Yet another thing to blame on Bill Gates:
It's never been easier for kids to get their fingertips on a keyboard or to cruise cyberspace. Statistics Canada reports three out of four households with school-aged children regularly access the Internet, and a growing number of users are turning to high-speed connections. Our schools now have about a million computers, 93 per cent of which are online...
Yet [...] the evidence is mounting that our obsessive use of information technology is dumbing us down, adults as well as kids. While they can be engaging and resourceful tools for learning -- if used in moderation -- computers and the Internet can also distract kids from homework, encourage superficial and uncritical thinking, replace face-to-face interaction between students and teachers, and lead to compulsive behaviour.
Anyone want to volunteer to email this article to Jackie Goldberg?
I've always thought that access to computers and the web, in and of itself, doesn't improve education. Sure, some math and stat stuff becomes more fun, and online research is often easier on the feet and the eyes. Basic computer usage can also be considered a part of literacy in this technological age. But kids who aren't motivated and don't have the basic skills aren't going to magically become geniuses just because their teacher puts everything online.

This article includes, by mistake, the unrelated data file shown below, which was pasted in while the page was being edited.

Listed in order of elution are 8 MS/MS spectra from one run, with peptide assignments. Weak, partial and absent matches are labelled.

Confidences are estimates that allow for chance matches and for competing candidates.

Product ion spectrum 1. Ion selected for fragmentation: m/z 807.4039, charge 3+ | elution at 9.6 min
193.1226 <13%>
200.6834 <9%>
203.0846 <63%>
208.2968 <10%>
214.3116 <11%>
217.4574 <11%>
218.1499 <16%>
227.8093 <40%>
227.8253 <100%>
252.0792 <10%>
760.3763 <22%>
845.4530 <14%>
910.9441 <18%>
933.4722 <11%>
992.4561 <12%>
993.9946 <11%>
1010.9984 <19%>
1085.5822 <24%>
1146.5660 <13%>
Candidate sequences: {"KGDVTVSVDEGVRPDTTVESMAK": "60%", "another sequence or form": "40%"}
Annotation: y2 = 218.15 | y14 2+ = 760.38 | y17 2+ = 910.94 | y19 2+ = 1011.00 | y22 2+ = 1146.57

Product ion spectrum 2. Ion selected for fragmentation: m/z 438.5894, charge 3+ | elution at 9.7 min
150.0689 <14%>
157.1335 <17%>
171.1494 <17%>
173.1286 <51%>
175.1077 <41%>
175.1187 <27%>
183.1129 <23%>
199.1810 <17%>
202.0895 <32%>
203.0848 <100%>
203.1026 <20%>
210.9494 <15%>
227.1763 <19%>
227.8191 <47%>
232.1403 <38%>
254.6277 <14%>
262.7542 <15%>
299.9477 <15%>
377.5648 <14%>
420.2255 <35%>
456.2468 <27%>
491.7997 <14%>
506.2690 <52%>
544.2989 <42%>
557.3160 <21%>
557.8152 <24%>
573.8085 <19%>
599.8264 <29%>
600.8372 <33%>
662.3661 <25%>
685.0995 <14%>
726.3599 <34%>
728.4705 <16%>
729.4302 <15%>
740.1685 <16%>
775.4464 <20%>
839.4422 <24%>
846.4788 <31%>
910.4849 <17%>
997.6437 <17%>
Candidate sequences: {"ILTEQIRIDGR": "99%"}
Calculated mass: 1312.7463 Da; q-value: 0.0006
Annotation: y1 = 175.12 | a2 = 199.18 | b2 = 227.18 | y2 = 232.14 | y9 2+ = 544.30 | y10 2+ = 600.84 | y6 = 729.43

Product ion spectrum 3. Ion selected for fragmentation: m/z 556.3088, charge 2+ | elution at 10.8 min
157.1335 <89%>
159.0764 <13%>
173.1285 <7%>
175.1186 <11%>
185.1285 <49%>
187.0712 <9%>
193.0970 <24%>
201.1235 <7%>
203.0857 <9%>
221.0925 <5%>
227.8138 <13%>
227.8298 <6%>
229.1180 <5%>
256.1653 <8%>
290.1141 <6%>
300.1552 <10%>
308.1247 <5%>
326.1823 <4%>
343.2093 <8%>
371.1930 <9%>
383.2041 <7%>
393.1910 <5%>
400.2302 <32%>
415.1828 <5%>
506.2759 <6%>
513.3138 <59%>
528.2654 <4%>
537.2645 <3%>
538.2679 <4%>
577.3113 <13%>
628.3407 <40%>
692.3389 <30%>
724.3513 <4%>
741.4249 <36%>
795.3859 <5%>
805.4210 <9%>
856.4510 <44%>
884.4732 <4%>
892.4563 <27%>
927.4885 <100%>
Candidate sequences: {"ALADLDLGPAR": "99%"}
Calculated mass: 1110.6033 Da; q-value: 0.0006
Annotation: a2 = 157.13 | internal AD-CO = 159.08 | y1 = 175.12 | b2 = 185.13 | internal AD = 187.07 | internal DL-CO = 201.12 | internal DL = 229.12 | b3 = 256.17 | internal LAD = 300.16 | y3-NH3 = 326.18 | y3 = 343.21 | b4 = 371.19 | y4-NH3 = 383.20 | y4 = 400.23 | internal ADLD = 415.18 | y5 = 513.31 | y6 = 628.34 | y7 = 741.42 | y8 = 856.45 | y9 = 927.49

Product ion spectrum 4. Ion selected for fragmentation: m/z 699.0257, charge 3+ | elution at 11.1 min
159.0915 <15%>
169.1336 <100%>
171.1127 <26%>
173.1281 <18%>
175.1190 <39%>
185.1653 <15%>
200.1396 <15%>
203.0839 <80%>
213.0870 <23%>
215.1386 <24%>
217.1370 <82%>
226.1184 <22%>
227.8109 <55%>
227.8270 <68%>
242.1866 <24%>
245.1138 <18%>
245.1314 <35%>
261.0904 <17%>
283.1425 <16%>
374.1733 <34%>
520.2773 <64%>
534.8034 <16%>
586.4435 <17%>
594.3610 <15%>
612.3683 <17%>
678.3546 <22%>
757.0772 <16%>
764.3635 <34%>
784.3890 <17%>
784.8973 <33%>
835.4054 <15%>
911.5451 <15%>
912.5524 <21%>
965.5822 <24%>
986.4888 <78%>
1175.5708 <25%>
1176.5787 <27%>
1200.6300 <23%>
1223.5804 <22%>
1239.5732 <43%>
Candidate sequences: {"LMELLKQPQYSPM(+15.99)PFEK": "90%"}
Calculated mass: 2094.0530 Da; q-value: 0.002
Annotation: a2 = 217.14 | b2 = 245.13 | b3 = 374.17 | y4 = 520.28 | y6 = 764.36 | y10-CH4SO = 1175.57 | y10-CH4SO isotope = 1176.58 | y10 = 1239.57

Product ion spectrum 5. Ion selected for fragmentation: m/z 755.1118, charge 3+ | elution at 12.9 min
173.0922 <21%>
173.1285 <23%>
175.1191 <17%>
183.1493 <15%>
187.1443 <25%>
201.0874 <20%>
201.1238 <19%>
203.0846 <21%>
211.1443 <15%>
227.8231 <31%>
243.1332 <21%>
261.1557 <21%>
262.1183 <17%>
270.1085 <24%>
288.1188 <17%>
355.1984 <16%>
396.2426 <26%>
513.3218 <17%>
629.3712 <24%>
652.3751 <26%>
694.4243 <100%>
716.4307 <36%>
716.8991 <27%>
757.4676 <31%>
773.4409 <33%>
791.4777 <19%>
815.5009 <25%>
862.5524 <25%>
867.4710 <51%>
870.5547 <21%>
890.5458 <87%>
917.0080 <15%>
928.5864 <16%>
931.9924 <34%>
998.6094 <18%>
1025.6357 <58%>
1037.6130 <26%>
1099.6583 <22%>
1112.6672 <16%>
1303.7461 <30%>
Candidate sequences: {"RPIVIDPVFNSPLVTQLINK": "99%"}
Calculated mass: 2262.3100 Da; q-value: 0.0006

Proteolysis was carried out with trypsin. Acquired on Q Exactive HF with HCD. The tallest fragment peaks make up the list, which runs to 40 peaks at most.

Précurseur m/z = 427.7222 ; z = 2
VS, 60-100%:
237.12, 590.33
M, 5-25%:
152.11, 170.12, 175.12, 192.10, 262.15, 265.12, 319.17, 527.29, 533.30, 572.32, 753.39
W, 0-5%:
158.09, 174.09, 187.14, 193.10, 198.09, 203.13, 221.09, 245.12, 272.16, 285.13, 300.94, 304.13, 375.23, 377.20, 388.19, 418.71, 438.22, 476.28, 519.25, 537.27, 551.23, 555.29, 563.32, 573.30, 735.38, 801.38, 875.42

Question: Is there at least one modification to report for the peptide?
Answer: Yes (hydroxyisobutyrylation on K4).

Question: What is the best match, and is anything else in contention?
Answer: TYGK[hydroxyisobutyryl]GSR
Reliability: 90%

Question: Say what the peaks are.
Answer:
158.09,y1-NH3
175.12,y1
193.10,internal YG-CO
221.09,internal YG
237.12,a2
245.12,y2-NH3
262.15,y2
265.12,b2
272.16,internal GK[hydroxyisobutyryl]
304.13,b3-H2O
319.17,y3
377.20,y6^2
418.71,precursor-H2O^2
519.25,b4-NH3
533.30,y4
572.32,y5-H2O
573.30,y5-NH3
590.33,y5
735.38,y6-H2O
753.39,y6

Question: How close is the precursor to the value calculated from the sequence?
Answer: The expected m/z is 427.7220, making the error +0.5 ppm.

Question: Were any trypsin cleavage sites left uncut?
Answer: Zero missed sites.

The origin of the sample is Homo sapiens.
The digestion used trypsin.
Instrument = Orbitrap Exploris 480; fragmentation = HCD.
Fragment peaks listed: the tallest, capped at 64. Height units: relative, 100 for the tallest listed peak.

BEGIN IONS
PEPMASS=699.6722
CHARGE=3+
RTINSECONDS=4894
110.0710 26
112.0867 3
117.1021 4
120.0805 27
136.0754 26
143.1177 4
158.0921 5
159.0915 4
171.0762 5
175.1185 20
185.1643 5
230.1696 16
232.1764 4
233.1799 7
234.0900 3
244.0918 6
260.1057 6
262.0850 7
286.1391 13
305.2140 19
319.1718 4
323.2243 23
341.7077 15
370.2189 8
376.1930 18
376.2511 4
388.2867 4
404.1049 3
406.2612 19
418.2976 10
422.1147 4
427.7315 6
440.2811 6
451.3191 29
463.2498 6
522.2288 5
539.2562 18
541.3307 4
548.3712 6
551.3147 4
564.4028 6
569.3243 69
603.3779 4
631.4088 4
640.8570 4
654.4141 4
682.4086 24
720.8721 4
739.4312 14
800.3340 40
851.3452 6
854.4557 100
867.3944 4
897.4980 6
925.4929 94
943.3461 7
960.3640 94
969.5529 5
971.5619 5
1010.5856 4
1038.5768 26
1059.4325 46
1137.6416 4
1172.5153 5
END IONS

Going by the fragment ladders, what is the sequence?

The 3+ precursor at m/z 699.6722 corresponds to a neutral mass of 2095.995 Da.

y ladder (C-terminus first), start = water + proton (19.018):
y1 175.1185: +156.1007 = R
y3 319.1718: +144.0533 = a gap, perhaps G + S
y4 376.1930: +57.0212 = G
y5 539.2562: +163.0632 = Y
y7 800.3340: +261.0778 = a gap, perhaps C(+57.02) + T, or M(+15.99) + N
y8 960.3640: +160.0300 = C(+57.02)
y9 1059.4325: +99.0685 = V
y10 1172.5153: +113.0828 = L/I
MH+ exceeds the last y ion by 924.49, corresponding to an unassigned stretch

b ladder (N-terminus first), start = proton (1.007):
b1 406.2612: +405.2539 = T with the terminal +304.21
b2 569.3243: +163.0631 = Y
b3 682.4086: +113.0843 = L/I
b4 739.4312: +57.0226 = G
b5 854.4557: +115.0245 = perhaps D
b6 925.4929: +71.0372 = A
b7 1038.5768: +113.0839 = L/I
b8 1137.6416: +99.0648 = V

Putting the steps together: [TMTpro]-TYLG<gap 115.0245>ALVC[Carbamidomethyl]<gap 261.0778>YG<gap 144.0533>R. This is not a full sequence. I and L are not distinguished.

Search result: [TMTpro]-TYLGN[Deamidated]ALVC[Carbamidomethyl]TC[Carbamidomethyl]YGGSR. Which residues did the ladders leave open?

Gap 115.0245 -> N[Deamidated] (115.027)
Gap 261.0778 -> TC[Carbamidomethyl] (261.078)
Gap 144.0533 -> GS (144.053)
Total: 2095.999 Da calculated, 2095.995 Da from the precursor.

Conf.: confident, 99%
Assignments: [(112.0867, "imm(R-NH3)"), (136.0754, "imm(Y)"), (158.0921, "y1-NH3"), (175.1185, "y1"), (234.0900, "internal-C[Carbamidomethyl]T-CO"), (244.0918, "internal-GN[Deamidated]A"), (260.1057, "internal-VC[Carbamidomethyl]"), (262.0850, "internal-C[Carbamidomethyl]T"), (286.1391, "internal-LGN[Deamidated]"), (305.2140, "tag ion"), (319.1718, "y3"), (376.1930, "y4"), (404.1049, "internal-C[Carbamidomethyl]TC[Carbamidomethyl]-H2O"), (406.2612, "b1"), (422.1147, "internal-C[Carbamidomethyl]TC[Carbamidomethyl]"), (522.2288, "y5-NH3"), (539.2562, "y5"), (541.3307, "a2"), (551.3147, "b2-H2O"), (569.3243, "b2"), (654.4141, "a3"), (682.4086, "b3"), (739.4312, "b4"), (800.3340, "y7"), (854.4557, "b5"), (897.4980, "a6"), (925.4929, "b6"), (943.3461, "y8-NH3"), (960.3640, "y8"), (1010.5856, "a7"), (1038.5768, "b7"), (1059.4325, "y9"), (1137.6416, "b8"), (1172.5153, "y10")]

University of Munich economists Thomas Fuchs and Ludger Woessmann analyzed the results of the OECD's PISA international standardized tests. Not only did they tap into a massive subject pool -- 174,000 15-year-olds in reading, 97,000 each in math and science from 31 countries (including Canada) -- but they were also able, because participants filled out extensively detailed surveys, to control for other possible outside influences, something remarkably few studies do. Their results, which are only now starting to make waves among pedagogy experts, confirm what many parents have long intuited: the sheer ubiquity of information technology is getting in the way of learning. Once household income and the wealth of a school's resources are taken out of the equation, teens with the greatest access to computers and the Internet at home and school earn the lowest test scores.
This suggests teens are perfectly willing to use the Internet as an alternative to TV, with much the same educational results.Posted by kswygert at June 6, 2005 12:34 PM